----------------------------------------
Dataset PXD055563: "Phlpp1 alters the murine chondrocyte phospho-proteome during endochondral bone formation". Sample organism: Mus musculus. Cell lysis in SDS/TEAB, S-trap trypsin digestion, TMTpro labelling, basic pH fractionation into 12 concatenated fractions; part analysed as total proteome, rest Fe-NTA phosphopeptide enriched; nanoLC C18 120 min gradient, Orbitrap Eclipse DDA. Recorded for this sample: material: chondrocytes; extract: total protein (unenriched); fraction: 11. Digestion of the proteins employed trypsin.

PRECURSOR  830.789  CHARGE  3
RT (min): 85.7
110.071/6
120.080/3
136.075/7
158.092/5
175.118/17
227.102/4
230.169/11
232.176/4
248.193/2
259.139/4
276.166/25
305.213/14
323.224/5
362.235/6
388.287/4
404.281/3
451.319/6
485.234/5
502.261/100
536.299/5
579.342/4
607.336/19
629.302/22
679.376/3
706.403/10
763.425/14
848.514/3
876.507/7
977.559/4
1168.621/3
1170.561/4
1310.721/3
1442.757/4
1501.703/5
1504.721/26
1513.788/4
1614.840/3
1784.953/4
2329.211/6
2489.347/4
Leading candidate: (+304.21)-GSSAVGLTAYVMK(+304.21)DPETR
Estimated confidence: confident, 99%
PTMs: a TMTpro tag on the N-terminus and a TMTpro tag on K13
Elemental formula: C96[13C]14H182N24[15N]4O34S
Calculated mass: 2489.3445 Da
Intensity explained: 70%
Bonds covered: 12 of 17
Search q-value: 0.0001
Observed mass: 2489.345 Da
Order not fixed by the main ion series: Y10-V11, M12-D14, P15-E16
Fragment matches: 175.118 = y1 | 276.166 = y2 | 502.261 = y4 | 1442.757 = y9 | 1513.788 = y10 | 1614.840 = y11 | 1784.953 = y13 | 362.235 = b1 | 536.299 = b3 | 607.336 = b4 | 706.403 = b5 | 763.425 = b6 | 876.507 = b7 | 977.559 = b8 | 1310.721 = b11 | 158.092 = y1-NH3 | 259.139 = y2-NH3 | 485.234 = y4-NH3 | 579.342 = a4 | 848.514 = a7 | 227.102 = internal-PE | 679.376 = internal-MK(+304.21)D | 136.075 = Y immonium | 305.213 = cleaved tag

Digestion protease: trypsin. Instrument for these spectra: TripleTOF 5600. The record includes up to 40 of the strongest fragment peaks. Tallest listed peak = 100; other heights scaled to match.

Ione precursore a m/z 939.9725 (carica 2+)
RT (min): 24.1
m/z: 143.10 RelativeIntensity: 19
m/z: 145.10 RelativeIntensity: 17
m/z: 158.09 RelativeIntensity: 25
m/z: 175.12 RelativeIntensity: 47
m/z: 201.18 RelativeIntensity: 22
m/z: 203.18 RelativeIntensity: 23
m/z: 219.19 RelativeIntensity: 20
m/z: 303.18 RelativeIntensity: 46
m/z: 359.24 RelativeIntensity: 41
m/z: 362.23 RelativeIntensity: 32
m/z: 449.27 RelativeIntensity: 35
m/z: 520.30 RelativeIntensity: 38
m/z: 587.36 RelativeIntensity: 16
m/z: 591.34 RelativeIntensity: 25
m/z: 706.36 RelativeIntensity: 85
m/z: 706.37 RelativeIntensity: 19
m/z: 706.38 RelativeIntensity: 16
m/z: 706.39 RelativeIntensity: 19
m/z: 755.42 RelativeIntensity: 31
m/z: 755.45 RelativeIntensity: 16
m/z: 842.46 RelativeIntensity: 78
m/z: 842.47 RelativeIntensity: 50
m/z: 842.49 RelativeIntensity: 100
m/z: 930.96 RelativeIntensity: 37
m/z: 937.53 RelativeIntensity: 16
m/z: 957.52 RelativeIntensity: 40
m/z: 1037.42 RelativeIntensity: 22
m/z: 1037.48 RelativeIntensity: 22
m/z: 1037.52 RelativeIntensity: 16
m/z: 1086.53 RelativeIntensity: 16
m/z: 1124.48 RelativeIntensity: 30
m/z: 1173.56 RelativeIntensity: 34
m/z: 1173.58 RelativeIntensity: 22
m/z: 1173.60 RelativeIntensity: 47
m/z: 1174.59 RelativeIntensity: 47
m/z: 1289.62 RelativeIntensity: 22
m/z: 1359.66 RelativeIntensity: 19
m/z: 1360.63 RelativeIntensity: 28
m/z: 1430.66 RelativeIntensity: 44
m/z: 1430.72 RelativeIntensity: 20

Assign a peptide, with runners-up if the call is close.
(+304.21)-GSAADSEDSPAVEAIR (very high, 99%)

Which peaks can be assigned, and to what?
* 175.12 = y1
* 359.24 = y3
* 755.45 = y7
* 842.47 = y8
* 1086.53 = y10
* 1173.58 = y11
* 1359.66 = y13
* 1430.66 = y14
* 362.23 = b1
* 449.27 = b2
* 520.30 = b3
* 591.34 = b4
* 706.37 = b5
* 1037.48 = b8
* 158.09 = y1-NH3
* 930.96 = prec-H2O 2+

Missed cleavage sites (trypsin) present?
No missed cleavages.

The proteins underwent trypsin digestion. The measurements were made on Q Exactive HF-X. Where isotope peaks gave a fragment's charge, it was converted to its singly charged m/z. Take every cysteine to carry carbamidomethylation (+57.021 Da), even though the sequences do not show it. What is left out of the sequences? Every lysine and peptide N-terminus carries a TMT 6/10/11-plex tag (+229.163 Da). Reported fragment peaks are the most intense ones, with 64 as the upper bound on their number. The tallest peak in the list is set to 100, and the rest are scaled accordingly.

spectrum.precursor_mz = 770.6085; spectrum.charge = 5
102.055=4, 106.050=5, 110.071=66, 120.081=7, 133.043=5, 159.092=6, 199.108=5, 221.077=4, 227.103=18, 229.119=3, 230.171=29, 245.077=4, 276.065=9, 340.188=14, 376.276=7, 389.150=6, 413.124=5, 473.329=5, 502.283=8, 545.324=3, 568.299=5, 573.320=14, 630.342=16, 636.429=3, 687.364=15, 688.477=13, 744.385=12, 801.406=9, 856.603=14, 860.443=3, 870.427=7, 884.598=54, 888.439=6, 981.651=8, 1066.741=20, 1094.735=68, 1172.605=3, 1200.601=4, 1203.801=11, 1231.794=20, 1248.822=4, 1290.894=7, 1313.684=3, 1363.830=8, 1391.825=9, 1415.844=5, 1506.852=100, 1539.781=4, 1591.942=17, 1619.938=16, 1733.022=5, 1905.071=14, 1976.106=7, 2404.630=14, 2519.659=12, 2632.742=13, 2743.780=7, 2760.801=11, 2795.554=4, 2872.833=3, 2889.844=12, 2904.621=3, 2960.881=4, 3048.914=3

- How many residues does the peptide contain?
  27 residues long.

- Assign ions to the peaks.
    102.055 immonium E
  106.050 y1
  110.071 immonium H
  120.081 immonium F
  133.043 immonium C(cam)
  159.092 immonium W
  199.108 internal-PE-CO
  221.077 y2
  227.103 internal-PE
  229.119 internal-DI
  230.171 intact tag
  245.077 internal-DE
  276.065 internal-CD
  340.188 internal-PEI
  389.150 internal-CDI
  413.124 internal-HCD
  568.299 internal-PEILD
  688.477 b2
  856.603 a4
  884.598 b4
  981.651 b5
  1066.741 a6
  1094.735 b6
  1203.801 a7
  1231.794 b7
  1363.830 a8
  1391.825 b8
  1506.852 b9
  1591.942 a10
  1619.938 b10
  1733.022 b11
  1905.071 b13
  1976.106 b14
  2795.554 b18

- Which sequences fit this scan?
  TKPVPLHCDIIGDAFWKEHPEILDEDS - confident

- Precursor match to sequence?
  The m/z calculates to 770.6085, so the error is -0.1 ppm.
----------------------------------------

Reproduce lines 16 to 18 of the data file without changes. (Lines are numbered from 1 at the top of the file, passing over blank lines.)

323.224/5
362.235/6
388.287/4